Scientists Unlock Gates on Sudden Cardiac Death TEHRAN (FNA)- Researchers came one step closer to understanding how the rhythm of the heartbeat is controlled and why many common drugs, including some antibiotics, antihistamines and anti-psychotics, can cause a potentially fatal abnormal heart rhythm.
It is estimated around 40-50% of all drugs in development will block one of the main 'channels' that carries electricity in the heart and, as a result, can cause heart rhythm problems called cardiac arrhythmias. Most sudden cardiac deaths are caused by cardiac arrhythmias.
Since 1996, nine drugs have been withdrawn from the market or had their use severely restricted due to this serious side effect.
Scientists in Victor Chang Institute in Sydney discovered a key clue as to why this happens, by understanding how the 'gates,' which effectively 'open' and 'close' the channel, operate.
"Just like a set of metal wires that carry electricity to light up our streets, our body has a series of channels that carry tiny charged particles called ions, into and out of cells, to trigger a heartbeat," said Professor Jamie Vandenberg, Head of the Cardiac Electrophysiology Laboratory at the Victor Chang Institute.
"Depending on the position of these gates, many common drugs bind, or attach themselves to these channels, blocking the ions from passing through. This causes what we call Long QT syndrome, where the length of the heart beat is longer than usual, which greatly increases the risk of arrhythmia."
The group of drugs most commonly associated with this side effect are anti-psychotic drugs, taken by patients with schizophrenia and other psychiatric disorders. Patients taking these drugs are up to three times more likely to die of sudden cardiac death due to an abnormal heart rhythm.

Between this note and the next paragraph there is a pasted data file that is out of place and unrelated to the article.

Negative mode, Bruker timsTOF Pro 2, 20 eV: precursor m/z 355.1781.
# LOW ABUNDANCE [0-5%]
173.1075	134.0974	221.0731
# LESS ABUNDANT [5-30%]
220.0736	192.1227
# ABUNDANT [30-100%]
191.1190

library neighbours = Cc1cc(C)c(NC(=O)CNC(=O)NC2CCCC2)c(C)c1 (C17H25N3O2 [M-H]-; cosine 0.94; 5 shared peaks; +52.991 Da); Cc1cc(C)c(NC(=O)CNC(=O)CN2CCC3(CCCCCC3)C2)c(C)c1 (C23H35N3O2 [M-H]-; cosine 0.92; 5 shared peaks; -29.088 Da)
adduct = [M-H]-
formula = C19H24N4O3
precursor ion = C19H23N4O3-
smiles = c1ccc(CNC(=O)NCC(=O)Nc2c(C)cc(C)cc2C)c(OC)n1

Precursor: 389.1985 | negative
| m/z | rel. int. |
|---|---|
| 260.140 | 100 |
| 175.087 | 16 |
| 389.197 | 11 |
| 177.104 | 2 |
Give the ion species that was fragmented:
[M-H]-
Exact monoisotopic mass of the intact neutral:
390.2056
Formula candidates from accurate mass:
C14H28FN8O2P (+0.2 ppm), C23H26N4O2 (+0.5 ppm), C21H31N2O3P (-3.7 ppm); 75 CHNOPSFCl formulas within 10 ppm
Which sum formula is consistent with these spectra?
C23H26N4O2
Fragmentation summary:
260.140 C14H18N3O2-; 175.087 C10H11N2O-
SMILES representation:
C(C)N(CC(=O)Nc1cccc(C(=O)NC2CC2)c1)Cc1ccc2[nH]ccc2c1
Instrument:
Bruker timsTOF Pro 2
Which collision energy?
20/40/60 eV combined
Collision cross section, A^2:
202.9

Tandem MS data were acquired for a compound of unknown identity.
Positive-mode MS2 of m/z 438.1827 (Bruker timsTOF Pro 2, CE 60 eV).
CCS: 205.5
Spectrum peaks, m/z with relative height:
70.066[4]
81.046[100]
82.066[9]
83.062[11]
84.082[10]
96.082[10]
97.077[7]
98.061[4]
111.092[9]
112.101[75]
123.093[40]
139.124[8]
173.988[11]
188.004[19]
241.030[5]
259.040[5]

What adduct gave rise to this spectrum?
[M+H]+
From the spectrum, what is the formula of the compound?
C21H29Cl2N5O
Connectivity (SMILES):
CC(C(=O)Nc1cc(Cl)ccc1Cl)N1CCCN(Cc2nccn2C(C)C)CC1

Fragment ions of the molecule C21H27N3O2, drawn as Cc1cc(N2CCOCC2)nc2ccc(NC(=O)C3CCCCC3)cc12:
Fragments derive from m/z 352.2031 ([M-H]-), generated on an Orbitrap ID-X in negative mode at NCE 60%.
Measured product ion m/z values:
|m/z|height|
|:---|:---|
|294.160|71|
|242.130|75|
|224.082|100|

The team of researchers, led by Professor Vandenberg, studied the hERG potassium channel, an ion channel that determines how long each heart beat lasts and the channel which is most susceptible to being 'blocked' by drugs.
"The hERG channel is a particularly 'sticky' channel, in that most drugs will bind to it when the outer gate is closed. What we've done is to discover how these outer gates operate, in the hope that we can then design drugs more effectively to minimise the unwanted side effects," said Professor Vandenberg.
"The gates to this channel operate in a much more complex way than was previously thought -- much like a Japanese puzzle box, they require a series of complicated, interrelated movements to open them. It is not simply a matter of lifting and shutting a lid as was commonly believed," said Professor Vandenberg.
The team suspects this 'gate mechanism' will also apply to other channels that are important in the heart's electrical system, as well as those that control electrical communication in the brain.
"The biggest benefit of this research is that it should allow the better design of drugs so they no longer block these important electrical channels in the heart," added Professor Vandenberg. "In time, this should allow patients the freedom and peace of mind to take their medication without the fear of their heart suddenly stopping."